I toured a lot with my first album, and therefore also sold a relatively big amount of copies of it, but like so many other companies, I was not able to get all of my investments back. I simply could not afford, nor get the opportunity to borrow money for my next album. And so I saw crowdfunding as an opportunity to move a portion of the sales to the other side of the recording. I knew there were people who were interested in buying the album, so if they could pre-order it through the campaign, I could get on with the next project.
Regarding incentives, what do you think you should focus on as a musician?
First and foremost, I think it is important that people get the product which origin they support. That, in addition to that, there are some extra gifts and various acquisitions, might get people to support with a little extra. Most people, in my campaign, chose to buy a CD or an LP, and I think the many options may confuse rather than assist.
Has the plan changed for your album because of the funding you got from your campaign?
The campaign ran for three months and ended August 31st. I received most of the money during the last week. I did not know how much I would receive, so I just threw myself into the project, and the entire album was recorded when the campaign was over, so it did not change that part of it. I actually do not know what I would have done if it had been a failure.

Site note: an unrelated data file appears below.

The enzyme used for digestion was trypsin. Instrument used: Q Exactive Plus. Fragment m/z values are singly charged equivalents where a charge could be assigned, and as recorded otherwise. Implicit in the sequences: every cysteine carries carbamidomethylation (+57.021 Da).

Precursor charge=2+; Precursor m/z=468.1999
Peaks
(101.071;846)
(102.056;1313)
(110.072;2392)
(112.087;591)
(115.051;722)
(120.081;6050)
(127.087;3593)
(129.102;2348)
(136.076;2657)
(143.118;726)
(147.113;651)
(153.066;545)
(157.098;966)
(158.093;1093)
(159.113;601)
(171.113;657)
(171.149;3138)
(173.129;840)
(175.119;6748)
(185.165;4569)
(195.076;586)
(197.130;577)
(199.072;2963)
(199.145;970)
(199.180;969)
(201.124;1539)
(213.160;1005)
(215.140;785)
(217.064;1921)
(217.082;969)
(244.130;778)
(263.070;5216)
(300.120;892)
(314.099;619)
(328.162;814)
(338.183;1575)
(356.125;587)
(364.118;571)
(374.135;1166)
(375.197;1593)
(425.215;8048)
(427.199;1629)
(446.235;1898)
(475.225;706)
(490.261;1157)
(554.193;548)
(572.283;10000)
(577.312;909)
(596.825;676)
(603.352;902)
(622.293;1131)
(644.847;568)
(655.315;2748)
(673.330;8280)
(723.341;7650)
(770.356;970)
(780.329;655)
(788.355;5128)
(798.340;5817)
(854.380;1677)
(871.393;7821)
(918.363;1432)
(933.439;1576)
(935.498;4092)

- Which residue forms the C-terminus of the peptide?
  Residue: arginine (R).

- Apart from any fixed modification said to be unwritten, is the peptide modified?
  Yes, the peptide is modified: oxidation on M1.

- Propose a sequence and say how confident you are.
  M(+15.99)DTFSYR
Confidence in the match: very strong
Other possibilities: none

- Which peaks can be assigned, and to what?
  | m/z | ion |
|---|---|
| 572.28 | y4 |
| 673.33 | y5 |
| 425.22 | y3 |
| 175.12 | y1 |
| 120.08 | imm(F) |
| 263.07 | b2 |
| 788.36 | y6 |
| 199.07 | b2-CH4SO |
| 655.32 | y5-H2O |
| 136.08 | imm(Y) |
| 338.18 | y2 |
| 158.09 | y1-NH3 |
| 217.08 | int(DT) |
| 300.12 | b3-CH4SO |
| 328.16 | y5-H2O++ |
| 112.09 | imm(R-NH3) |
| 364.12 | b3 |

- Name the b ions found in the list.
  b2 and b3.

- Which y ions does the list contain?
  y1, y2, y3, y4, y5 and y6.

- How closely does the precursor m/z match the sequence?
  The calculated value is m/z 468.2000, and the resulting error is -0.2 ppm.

Do you have any advice to give new musicians who are considering the idea?
I think the important thing is that “customers” feel like they get something out of it. If the concept is going to be able to handle more and more bands doing such a campaign, I think that it should be seen more as a pre-sale. Most people have their own dreams and projects, which they want to live out, but do not have the energy to support musicians left and right. It is therefore extremely important that they, the ”customers”, feel like they get something extraordinary out of the money they invest.
How do you see the role of the social media, when it comes to new musicians?
The social media is undoubtedly essential for most new artists. Unless you have an actual breakthrough, and all the media writes about you at once, I have a feeling that it’s never really going to come to anything. Using Facebook, Twitter and other social media, you can gather publicity in one place, and from there, target the people you want. So when there is published an article about me somewhere, I believe the chance that it will make a difference is rather small, but when you can bring a lot of people together in one place, that just puts fuel to the fire, and makes people want to go to concerts, support a campaign or buy your album.
Which upcoming artist do you foresee a great future?
This is a difficult question, because when does a band stop being ’upcoming’? What is a great future? When they can live of it? Or when they get so and so many likes on Facebook, but are still forced to have a second income? There are plenty of bands out there that I think are amazing, but I do not believe they will exist in ten years.
If I should suggest an artist that is not mainstream, but who can potentially reach a wide audience and get a breakthrough, it would be Esben Svane. He has the sense and ability to challenge the listener, without turning them off, and to involve them, without playing to the lowest common denominator. Additionally, he is very self-reliant, which means he has low operating costs. In this way, he avoids some of the challenges that kill many bands.